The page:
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Use the menu below to find specific articles with various combinations (i.e. Area: Middle East and Topic: Economy will provide all articles related to Economy for Middle East)

UN names Algerian diplomat as new Syria envoy

Deutsche Welle, 17 August 2012

The UN has named Algerian diplomat Lakhdar Brahimi as its new Syria envoy. The appointment comes as Syria's former premier Riad Hijab visits Qatar, one of the Sunni Muslim Gulf states that backs Syrian rebels.

Iran Response Huge If Targeted By Israel, Hezbollah Says

Bloomberg

17 August 2012

ran’s response to an attack by Israel would be “huge,” Hezbollah’s Secretary-General Hassan Nasrallah said, reacting to warnings by Israeli leaders that time is running out for a diplomatic solution to the Islamic Republic’s atomic work.

No-Fly Zone In Syria: Why Not?

Huffington Post

17 August 2012

Despite the ongoing atrocities in Syria, the international community remains deeply divided over whether to institute a no-fly zone over the country.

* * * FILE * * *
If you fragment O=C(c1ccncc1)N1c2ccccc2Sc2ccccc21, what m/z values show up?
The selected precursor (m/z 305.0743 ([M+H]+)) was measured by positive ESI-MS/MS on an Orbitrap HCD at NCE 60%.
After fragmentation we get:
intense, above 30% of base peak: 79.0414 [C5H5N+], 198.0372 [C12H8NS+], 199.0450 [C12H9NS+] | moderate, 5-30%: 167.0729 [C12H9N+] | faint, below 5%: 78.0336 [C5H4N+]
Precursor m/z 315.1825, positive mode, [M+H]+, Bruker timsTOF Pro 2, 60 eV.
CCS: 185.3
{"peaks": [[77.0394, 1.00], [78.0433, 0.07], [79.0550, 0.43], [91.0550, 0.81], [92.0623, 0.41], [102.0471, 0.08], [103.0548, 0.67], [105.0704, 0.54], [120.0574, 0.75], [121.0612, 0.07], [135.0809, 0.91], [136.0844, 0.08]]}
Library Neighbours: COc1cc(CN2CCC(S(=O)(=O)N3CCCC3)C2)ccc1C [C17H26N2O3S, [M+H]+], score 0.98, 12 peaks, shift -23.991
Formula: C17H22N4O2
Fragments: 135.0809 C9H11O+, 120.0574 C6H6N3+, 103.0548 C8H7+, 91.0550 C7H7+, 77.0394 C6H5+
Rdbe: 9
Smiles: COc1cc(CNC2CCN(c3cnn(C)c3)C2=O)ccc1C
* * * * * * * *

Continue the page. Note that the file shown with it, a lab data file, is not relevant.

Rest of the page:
Britain's threat to Ecuador 'without precedent', says international law expert

August 16, 2012

BRITIAIN'S threat to revoke Ecuador's diplomatic immunity and arrest Julian Assange is "extraordinary and without precedent", an Australian international law expert has said.

U.N. Syria mission to end, Russia calls meeting of key powers

By Louis Charbonneau and Michelle Nichols

UNITED NATIONS

Thu Aug 16, 201

(Reuters) - The U.N. Security Council will not renew the mandate of a U.N. observer mission in Syria, which is due to expire in the coming days, and will begin its withdrawal from the country, French U.N. Ambassador Gerard Araud said on Thursday.